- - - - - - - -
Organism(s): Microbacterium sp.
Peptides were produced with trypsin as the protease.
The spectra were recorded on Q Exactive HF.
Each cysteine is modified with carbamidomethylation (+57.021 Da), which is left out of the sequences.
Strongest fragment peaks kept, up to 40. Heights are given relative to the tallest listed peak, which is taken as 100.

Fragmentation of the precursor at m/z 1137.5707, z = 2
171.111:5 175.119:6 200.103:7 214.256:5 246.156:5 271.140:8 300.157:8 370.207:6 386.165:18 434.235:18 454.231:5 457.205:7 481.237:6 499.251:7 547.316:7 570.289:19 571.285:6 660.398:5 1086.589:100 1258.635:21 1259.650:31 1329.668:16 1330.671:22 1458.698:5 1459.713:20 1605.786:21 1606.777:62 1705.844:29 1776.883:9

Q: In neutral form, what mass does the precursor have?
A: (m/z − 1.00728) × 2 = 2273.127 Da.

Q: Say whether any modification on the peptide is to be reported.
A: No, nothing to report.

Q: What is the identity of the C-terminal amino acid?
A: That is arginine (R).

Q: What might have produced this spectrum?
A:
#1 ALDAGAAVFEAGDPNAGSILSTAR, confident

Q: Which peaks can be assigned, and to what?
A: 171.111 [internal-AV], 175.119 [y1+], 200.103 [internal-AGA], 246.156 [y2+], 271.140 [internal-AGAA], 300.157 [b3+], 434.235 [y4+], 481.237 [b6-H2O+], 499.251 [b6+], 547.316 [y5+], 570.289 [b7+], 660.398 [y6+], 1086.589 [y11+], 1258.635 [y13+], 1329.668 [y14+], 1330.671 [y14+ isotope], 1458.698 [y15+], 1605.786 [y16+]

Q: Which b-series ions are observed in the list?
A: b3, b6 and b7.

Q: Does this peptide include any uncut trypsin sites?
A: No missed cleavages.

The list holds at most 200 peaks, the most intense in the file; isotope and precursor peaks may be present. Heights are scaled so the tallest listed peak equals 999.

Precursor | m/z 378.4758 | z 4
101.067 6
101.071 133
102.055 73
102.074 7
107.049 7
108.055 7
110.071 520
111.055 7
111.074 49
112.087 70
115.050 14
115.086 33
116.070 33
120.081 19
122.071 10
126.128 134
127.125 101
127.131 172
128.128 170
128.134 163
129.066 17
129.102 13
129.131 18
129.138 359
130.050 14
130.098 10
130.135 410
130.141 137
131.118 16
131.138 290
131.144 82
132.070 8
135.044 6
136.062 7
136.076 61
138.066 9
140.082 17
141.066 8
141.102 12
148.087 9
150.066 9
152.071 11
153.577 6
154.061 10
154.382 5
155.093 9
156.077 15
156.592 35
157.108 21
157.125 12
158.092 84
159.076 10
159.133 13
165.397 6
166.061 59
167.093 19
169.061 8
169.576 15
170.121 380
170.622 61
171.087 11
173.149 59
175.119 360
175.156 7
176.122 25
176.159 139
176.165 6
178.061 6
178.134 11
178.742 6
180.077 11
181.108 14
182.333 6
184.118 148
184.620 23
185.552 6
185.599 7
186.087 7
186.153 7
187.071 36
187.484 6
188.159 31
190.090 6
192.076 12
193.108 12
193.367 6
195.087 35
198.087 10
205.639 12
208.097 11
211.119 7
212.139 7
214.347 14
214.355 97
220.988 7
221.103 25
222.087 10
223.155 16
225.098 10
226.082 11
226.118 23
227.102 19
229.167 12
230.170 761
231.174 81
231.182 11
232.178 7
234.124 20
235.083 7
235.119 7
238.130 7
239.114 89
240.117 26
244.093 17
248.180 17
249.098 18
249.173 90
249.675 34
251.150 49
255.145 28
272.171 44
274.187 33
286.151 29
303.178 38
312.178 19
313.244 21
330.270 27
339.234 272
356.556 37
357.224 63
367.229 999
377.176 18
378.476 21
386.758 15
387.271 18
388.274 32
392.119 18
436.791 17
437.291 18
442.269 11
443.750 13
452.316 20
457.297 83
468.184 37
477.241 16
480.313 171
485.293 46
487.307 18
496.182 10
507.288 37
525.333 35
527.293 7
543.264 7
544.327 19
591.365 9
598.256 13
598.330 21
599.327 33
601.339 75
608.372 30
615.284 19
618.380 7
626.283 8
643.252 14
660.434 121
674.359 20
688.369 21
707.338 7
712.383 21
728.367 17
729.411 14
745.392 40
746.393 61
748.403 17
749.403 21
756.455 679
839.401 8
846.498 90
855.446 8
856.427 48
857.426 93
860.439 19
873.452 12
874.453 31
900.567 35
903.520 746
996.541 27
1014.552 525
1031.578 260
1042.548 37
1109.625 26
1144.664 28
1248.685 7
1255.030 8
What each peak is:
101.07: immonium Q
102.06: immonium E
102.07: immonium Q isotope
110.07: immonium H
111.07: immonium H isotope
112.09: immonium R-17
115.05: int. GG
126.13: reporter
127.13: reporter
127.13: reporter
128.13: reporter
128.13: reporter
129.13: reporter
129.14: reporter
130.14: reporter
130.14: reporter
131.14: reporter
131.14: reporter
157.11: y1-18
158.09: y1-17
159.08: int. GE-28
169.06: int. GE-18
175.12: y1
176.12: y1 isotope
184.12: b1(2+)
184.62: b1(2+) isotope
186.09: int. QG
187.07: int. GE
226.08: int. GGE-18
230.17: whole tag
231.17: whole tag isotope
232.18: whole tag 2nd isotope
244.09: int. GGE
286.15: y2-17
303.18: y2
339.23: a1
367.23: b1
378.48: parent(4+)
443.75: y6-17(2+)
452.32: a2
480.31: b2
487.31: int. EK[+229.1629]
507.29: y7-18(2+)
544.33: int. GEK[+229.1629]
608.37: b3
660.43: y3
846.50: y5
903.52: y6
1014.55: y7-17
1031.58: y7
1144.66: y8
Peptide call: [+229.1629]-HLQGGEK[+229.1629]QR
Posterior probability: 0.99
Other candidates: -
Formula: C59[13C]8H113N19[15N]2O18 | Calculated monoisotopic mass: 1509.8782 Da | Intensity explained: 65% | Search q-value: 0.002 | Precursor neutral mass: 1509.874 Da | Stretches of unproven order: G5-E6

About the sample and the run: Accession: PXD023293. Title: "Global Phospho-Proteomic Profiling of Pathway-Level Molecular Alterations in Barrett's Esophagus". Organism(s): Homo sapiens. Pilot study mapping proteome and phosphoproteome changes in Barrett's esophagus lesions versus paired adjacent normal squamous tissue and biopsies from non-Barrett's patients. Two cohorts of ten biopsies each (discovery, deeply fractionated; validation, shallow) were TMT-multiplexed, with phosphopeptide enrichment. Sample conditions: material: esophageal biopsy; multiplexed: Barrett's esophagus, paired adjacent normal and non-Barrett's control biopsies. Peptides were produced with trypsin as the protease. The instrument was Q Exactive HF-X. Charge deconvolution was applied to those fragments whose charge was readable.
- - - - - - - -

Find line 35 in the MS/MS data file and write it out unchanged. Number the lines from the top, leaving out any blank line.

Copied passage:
115.050 14